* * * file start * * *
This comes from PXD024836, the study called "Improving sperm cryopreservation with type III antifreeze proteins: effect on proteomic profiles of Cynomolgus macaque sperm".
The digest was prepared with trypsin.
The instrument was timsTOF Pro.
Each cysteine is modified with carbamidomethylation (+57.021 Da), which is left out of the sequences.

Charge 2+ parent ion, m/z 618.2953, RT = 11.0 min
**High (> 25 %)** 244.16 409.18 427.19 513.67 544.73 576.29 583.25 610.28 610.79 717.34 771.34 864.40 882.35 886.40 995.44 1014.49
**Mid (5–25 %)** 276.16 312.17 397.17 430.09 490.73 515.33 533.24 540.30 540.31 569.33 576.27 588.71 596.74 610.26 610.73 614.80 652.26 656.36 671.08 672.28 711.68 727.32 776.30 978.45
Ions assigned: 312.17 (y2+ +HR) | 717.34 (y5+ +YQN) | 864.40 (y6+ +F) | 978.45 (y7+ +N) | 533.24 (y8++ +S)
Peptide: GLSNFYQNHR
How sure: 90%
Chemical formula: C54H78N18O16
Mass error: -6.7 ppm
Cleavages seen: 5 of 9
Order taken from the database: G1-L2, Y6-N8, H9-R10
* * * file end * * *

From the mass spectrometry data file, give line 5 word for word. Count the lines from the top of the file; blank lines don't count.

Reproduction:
Charge 2+ parent ion, m/z 618.2953, RT = 11.0 min